The Knights Templar
Maryculter House has been 800 years in the making. We can trace our history right back to the time of the Great Crusades, when the Knights Templar were granted part of the land of Culter, on the south side of the River Dee, by King William the Lion in 1187.
Between 1221 and 1236, the powerful Bisset family, the Lords of Aboyne, founded the Preceptory, or College, of the Knights Templar on the site of Maryculter House. All that remains of these buildings today are the stone vaulted chambers located underneath the Great Hall, and the somewhat enchanting burial grounds and chapel ruins in the grounds next to the hotel.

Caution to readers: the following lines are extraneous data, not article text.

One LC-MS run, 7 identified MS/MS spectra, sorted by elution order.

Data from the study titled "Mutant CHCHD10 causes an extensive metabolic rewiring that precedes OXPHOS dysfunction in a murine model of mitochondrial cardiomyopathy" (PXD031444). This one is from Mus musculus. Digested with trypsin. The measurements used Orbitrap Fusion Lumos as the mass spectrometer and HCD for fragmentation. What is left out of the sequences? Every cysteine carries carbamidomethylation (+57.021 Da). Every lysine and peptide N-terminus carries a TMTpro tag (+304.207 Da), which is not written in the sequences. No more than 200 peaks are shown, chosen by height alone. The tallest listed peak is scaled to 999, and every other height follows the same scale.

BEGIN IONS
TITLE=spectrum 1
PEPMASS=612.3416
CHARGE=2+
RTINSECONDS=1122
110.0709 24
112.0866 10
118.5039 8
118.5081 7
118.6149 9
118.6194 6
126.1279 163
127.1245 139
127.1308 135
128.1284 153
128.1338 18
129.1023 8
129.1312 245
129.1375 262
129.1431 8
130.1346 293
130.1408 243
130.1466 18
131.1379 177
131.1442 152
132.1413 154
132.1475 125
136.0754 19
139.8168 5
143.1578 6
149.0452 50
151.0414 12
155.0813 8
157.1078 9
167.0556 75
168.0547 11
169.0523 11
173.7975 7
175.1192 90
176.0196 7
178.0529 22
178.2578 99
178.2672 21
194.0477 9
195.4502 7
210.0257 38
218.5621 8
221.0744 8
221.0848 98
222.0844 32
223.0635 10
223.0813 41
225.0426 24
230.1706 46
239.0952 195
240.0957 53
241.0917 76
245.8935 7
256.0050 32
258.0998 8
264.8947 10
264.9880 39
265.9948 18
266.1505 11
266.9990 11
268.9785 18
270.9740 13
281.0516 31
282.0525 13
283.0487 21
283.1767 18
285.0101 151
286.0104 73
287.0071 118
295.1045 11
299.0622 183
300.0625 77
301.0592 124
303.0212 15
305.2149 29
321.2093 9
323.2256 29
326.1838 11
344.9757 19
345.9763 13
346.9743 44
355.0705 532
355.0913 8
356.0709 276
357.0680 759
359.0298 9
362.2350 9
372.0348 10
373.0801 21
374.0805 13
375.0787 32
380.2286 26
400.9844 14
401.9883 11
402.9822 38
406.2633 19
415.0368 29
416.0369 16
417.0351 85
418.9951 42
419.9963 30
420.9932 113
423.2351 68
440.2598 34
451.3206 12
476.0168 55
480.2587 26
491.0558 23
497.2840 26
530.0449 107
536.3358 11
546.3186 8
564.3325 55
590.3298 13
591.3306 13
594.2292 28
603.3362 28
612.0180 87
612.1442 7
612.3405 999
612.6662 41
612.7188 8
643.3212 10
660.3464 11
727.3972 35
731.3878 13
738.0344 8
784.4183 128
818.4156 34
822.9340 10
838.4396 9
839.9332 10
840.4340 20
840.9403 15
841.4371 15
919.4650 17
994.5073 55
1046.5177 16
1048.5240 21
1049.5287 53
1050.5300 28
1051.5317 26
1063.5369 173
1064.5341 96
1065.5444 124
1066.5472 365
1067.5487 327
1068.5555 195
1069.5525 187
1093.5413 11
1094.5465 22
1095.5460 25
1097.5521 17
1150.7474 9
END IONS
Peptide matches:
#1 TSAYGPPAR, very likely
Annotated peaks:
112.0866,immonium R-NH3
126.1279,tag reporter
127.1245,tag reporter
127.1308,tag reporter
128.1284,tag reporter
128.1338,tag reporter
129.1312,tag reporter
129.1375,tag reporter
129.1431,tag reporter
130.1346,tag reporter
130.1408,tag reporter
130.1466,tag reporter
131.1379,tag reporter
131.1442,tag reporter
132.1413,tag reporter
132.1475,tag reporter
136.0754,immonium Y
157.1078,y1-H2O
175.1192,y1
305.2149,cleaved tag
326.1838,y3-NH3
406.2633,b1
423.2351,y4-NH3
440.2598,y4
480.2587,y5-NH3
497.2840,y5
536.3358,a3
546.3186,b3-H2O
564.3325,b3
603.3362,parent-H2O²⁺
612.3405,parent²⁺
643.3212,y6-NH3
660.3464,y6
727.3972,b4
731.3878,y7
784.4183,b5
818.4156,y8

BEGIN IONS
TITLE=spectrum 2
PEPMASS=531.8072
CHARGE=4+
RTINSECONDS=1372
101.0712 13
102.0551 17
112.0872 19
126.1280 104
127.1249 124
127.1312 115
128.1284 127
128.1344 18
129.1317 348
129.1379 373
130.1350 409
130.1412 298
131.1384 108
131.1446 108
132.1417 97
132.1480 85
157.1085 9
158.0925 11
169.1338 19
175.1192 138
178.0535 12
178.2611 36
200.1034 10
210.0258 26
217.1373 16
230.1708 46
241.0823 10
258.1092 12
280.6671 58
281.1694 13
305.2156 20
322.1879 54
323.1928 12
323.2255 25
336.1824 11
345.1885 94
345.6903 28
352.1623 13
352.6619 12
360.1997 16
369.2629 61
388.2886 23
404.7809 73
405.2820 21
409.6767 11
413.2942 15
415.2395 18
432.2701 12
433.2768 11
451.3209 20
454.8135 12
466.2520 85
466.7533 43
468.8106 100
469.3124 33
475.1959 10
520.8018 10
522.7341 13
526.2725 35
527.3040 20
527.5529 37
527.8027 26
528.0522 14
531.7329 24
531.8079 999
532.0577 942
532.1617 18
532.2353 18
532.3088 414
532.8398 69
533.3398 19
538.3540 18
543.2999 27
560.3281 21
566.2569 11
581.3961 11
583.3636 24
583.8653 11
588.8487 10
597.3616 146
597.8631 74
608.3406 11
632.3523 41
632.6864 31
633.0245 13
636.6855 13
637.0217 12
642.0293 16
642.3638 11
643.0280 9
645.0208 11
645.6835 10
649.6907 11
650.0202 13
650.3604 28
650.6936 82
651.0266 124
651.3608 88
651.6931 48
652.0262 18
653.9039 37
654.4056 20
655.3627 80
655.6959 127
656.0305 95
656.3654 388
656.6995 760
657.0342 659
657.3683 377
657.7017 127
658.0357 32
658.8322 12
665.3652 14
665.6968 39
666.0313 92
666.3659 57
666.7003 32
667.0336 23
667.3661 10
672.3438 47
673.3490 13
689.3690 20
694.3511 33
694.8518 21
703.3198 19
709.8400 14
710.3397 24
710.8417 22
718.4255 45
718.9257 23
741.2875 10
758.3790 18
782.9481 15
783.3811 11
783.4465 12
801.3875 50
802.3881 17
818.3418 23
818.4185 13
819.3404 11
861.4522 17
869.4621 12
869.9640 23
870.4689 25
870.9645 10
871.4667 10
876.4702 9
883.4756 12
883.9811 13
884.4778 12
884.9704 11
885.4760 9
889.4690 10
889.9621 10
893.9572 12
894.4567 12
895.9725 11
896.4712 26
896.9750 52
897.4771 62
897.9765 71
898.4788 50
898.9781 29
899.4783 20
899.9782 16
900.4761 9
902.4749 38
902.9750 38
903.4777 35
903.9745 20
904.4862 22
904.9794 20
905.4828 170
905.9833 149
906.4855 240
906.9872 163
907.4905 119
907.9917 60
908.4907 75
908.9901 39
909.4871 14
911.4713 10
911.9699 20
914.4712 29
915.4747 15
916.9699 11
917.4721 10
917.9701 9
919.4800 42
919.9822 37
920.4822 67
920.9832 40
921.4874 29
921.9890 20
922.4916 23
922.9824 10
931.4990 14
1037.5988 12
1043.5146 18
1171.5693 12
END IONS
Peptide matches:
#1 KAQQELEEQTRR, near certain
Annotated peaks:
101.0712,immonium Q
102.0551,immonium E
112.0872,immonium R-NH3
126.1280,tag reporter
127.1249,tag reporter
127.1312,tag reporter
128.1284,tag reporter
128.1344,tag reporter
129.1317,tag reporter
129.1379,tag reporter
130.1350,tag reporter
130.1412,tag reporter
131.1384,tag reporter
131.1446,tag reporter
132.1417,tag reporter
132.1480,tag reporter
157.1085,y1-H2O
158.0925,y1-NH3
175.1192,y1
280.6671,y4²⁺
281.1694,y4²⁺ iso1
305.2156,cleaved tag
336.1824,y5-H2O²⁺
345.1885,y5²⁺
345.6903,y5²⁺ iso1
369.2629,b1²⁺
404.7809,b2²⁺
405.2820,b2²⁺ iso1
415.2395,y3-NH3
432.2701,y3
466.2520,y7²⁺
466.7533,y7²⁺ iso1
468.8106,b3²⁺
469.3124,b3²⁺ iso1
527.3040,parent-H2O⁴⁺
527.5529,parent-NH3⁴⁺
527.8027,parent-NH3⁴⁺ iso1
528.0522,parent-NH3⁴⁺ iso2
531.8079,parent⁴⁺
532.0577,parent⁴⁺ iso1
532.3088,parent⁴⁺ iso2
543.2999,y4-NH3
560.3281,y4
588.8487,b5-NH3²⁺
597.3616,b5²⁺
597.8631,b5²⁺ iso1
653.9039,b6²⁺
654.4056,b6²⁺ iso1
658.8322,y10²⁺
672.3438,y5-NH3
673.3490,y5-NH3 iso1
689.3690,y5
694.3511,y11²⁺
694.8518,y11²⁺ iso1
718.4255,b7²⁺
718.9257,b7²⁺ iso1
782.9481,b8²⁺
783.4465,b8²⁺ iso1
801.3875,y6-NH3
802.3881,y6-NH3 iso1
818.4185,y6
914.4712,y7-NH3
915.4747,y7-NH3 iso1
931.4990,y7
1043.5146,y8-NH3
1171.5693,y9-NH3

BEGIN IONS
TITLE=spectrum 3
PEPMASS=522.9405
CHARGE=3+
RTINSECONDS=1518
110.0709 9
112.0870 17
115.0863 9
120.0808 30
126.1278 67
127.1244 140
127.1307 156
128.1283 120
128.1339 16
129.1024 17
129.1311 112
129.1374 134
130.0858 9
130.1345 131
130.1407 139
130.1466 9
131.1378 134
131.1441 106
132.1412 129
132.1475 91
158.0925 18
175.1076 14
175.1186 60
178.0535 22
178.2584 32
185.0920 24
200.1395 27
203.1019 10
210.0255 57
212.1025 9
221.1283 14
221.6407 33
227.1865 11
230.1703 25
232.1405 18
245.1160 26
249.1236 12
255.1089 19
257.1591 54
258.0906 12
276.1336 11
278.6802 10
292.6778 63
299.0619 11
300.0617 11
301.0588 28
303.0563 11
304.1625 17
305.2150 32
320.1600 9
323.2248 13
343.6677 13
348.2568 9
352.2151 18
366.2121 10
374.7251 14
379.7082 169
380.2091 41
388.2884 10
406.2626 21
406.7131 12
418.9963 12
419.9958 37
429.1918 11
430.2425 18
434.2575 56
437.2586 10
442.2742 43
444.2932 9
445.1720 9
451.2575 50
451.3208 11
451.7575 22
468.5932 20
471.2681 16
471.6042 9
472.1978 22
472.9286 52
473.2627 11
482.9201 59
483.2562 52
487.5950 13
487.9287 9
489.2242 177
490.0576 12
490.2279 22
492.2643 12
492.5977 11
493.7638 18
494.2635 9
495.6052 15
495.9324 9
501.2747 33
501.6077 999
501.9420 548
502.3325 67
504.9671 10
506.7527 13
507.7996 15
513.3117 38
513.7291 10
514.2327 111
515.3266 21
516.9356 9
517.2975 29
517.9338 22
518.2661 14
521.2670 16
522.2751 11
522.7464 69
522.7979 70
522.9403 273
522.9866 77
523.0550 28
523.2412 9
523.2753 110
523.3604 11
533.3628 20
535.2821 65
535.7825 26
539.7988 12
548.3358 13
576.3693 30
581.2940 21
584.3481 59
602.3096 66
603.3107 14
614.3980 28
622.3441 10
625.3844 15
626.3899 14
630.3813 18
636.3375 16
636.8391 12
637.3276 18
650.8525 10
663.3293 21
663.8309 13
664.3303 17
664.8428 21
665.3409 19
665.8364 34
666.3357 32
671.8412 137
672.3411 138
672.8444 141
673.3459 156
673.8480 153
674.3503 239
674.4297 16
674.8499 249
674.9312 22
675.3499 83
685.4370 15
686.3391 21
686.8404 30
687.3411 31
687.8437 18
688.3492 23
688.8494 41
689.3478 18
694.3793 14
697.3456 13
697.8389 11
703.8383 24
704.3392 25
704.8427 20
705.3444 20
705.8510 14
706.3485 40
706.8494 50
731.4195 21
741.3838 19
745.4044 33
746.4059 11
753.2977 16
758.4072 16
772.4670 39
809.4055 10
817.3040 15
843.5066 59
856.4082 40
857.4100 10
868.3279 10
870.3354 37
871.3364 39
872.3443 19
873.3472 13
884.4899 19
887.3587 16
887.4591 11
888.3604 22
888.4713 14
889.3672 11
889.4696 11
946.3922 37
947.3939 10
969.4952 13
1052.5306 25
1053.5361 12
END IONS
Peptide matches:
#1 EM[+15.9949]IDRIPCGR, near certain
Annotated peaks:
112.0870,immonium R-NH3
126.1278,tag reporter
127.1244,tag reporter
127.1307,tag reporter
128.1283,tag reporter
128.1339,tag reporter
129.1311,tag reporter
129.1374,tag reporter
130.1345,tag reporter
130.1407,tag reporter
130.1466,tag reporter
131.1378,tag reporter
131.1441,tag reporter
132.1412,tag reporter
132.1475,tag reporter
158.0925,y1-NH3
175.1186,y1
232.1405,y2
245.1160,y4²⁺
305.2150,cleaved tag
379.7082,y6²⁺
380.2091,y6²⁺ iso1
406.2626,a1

Dating back to 1460, our atmospheric Great Hall is the most ancient part of the hotel, and is redolent with historic grandeur. Indeed it is probably one of the oldest continually inhabited dwellings in the area.
The Knights of St John of Jerusalem remained at Maryculter for over 200 years, until the eve of the Reformation. In 1312 Pope Clement V and Philippe Le Bel, King of France, suppressed the Knights Templar, as did King Edward II. With that,the order of the Templars was abolished, and their lands on Deeside confiscated.